Paying off a huge debt

Posted by on Mar 19, 2014 in Buddhism | 2 Comments

One of the metaphors used to describe the state of ‘jhana’ or absorption in meditation is that it’s like paying off a huge debt. The relief is incredible. Another way it’s described is that it’s like putting down a heavy load.

While these metaphors are used to describe a particular level of meditative concentration, I think you get a sense of them even after a few minutes of meditation practice.

Yesterday I taught my first class at work. It’s been a good few years since I taught meditation face to face and I really enjoyed it.

The thing I liked most was watching the faces of everyone as they came out of meditation after 20 minutes or so. They looked like they’d finally paid off the overdraft!

There was a kind of relief in their faces. Meditation really is an incredible thing to do with your time.

That experience of not even realising how stressed you were, or how busy your mind was, and then you do something as simple as meditation for a while and that stress and busyness lifts. You get to experience who you are without all that stuff you carry around with you all the time.

The natural response from your heart is a kind of relief, a gladness, a gratitude to yourself that you have given yourself this gift.

Gratitude to my teachers

The other reason I called this post ‘paying off a huge debt’ is that whenever I write a post in this blog or teach meditation or Buddhism in any way I feel that in some small way I am paying forward some of the great gift I received from the many people who have taught me over the years.

Without wanting to get too evangelical and gushing about it, Buddhist practice really has changed my life. Quite possibly it even saved my life. It’s certainly given me a way to live where before I had none. And I’m hugely grateful that somehow I managed to stumble upon this stuff and for some odd reason it stuck out to me as being worth pursuing. And then, even more luckily, there were people who knew about it and who were willing to teach me.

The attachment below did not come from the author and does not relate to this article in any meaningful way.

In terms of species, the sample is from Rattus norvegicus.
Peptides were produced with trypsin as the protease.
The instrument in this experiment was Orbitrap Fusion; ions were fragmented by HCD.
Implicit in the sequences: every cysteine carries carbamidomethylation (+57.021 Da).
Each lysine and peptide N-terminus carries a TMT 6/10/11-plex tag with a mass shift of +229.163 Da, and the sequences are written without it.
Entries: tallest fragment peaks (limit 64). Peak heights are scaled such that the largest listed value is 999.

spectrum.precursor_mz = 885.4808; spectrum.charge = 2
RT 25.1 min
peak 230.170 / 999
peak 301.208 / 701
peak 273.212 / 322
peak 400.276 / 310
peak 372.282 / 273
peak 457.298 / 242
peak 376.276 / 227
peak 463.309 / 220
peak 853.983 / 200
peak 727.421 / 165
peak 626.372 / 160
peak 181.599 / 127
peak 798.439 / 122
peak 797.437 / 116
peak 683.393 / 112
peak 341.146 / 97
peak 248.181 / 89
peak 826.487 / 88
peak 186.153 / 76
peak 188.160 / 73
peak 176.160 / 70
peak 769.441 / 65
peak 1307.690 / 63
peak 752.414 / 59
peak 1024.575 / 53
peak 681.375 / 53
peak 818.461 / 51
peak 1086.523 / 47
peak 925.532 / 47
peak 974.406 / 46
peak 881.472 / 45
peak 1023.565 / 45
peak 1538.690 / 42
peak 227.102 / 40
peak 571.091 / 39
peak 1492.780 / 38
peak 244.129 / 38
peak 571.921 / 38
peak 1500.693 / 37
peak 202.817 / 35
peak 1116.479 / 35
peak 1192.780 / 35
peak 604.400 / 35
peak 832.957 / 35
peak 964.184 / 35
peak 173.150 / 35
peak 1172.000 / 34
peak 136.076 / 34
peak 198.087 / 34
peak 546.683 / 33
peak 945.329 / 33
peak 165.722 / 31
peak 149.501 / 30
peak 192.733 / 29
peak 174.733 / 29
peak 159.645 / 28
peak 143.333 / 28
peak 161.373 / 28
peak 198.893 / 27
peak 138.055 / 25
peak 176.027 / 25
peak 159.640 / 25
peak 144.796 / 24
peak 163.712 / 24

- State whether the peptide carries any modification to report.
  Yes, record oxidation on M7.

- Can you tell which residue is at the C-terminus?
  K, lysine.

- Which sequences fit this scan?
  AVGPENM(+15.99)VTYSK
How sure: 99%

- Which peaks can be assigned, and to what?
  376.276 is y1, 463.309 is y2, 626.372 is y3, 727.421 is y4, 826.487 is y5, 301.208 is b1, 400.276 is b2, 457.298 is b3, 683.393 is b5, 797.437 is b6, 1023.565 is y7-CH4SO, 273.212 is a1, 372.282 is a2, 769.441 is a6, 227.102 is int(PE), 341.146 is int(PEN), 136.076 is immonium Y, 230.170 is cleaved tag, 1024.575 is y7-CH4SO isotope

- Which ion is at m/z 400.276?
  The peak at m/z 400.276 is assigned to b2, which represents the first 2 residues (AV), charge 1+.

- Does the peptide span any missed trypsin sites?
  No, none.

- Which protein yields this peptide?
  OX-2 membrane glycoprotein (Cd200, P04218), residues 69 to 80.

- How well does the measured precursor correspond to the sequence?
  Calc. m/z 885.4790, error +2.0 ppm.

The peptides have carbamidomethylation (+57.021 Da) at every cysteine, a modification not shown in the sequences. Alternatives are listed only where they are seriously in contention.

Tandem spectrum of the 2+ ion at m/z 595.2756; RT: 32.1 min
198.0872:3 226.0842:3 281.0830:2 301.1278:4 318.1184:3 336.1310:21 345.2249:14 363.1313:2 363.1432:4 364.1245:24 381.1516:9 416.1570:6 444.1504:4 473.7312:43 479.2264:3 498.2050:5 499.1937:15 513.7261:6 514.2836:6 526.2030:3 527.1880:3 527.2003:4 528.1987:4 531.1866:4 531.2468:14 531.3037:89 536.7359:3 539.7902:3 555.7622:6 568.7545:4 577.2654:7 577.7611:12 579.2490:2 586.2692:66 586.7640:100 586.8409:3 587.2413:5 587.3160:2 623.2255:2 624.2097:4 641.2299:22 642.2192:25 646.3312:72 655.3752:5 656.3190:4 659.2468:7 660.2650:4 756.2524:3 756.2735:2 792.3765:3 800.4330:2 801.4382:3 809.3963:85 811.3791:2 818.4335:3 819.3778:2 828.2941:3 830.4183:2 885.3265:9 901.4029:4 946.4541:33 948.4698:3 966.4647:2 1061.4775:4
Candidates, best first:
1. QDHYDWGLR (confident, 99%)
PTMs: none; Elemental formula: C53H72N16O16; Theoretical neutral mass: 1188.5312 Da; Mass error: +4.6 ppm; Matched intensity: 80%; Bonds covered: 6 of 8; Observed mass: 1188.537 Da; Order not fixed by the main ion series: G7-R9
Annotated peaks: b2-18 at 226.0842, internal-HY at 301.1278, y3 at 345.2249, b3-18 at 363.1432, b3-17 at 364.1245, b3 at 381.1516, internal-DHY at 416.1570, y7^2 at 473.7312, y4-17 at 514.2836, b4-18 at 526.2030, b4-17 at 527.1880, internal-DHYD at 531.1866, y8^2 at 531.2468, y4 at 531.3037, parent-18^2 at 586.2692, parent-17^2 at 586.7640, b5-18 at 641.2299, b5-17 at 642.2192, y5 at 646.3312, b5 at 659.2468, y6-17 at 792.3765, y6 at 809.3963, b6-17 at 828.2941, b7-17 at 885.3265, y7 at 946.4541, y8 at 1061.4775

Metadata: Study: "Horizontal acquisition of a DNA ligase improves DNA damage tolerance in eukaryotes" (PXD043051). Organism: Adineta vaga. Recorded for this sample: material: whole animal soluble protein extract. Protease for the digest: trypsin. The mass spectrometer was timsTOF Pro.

None of this teaching is mine. It’s all borrowed. When I can pass it on to interested parties I’m glad of the opportunity to give something back.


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  1. Linda
    March 20, 2014

    Sometime in the past 30 days, I was with my father as he was breathing his last very clear, rhythmical breaths over a period of days, with little else going on for him in terms of human activity. Having experienced my own breath through meditation since I started your course over a year ago, connecting deeply with my dad became effortless, as he was going through the process of his leaving his body. Yes, it’s another breath. Feeling peace and contentment with now…what a blessing….It is also interesting to me that some say it takes 30 or 40 days for the spirit or soul to leave this world. That gives the rest of us a chance to sort ourselves out on the day to day, I guess, when loved ones bid us their final farewell.

    • mybuddhistlife
      March 20, 2014

      Thank you for sharing this Linda. I wish him a good whatever-comes-next and I hope you’re doing OK.

      I’ve not yet sat with someone through the dying process. I sat with my friend and teacher a few hours after he died but that’s a bit of a different thing!

      But I can relate to what you say. When I was being wheeled into the operating theatre for emergency brain surgery, after I had said goodbye to my wife with a good chance that I would not come out alive, everything dropped away. I had said goodbye. I felt completely at peace – no desires, no regrets. My achievements and failures meant nothing. My ‘personality’ (the ‘me-ness’ of me) dropped away. I was left only with the breath entering and leaving my body.

      I watched my breath in complete contentment and peace. And then the anaesthetic kicked in…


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